That's right: we're digging deep into assessments using rubrics. We know what you're thinking, rubrics are BORING and teacher-y. But rubrics are POWERFUL for learning and you can use them outside of the classroom too!
According to ASCD
“The word rubric comes from the Latin word for red. The online Merriam-Webster dictionary lists the first meaning of rubric as "an authoritative rule" and the fourth meaning as "a guide listing specific criteria for grading or scoring academic papers, projects, or tests." How did the name for a color come to mean a rule or guide? At least as far back as the Middle Ages, the rules for the conduct of liturgical services—as opposed to the actual spoken words of the liturgy—were often printed in red, so the rules were "the red things" on the page.
Benefits of a Rubric
“Rubrics are important because they clarify for students the qualities their work should have. This point is often expressed in terms of students understanding the learning target and criteria for success. For this reason, rubrics help teachers teach, they help coordinate instruction and assessment, and they help students learn.
“Rubrics are useful tool to help students and teachers:
- work towards a shared goal,
- Giving students a rubric before they begin working ensures that students and teachers are working towards a shared goal.
- facilitate constructive feedback,
- assess students’ learning on multiple elements of a project.
- Student can analyze their own work
- provide consistency in evaluating
To allow extension of learning and “WOW” factors:
Single Point rubrics-- meets expectations but allows (forces) extensions
“Single Point Rubric” in 2000 during a conference presentation by someone named Mary Dietz. Attending that conference was a researcher named Jarene Fluckiger, who published a study on its effectiveness in 2010. (The reference to Dietz is in Fluckiger’s paper, but no one named Dietz has published anything on the topic.)
From one of our favorite rubrics at Northeastern University.
Percentage for criteria with a built in a 2% “AMAZING” category. That’s reserved for solutions that absolutely blow us away. Doing exactly what’s asked of you does not earn a perfect grade; doing an incredible job with your solution earns a perfect grade. In each assignment, we’ll specify exactly what makes for an amazing solution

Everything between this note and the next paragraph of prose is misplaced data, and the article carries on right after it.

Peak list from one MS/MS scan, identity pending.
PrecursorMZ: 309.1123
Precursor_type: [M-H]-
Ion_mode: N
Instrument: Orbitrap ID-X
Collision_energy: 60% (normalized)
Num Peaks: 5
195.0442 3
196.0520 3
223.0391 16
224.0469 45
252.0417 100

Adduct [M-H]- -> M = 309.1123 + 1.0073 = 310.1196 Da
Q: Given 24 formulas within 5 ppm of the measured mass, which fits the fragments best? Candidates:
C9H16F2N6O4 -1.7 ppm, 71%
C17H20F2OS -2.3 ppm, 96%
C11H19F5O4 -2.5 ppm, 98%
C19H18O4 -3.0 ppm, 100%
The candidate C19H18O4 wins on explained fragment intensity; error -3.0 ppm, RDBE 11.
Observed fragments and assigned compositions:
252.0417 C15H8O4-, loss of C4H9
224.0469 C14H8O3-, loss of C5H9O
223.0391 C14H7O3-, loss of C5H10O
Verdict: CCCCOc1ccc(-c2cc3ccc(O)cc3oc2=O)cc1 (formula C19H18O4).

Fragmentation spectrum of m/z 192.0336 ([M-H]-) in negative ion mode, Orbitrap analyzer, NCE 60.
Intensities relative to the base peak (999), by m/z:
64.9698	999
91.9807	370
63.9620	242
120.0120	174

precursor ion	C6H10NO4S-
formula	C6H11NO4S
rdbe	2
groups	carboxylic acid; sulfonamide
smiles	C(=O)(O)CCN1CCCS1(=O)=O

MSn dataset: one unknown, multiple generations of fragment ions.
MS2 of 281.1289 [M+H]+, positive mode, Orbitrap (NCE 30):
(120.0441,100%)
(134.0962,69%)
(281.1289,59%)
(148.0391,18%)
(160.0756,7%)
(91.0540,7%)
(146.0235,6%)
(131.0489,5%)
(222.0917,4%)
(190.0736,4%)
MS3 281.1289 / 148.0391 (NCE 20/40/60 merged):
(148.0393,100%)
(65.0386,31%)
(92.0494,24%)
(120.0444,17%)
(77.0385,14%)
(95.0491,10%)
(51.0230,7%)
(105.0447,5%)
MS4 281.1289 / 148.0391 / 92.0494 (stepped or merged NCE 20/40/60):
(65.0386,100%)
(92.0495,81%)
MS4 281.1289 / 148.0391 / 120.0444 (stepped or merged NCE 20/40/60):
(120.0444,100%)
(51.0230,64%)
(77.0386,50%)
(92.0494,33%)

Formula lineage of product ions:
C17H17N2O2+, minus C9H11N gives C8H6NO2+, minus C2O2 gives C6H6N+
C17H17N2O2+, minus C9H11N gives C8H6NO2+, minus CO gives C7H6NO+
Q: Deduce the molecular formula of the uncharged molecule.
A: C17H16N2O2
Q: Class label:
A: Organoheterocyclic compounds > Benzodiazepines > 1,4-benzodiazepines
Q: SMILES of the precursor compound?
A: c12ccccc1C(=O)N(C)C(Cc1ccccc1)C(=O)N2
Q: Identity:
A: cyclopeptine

- CS5001 Homework Rubric — This rubric will be used to evaluate your homework assignments in CS5001. It will be applied to each Python program you submit (most assignments have multiple Python programs). In addition to numeric scores in each rubric category, your grader will provide written feedback as well, if there is something helpful we can contribute to your learning.
- The Power of Yet Mug – Teaching Python — Three letter words are often the most powerful. Y-E-T is the gateway to changing your mindset. When you add yet, you add possibility and purpose. Remind your students that "yet changes everything" with every sip that you take. These ceramic mugs not only have a fun design on them, but also a colorful rim, handle, and inside, so the mug is bound to spice up your mug rack.
- iRubric: Python mini project rubric - QX73A82: RCampus — Grading Rubric for Python guessing game.
- Single Point Rubric: A Tool for Responsible Student Self-Assessment
- The Big Book of Small Python Projects: 81 Easy Practice Programs: Sweigart, Al: 9781718501249: Amazon.com: Books — Deploy Python creatively and effectively through this collection of short coding projects carefullly curated by best-selling author and Python expert Al Sweigart. This curated collection of simple Python projects lets you dive right in and make digital art, games, animations, number-crunching tools and more – right away! Forget standard step-by-step tutorials; instead, author Al Sweigart takes a learn-by-doing approach that provides you with over 80 programs to manually copy, run, and play with. Once you see how the code works, it’s time to experiment with your own changes and practice re-creating them yourself.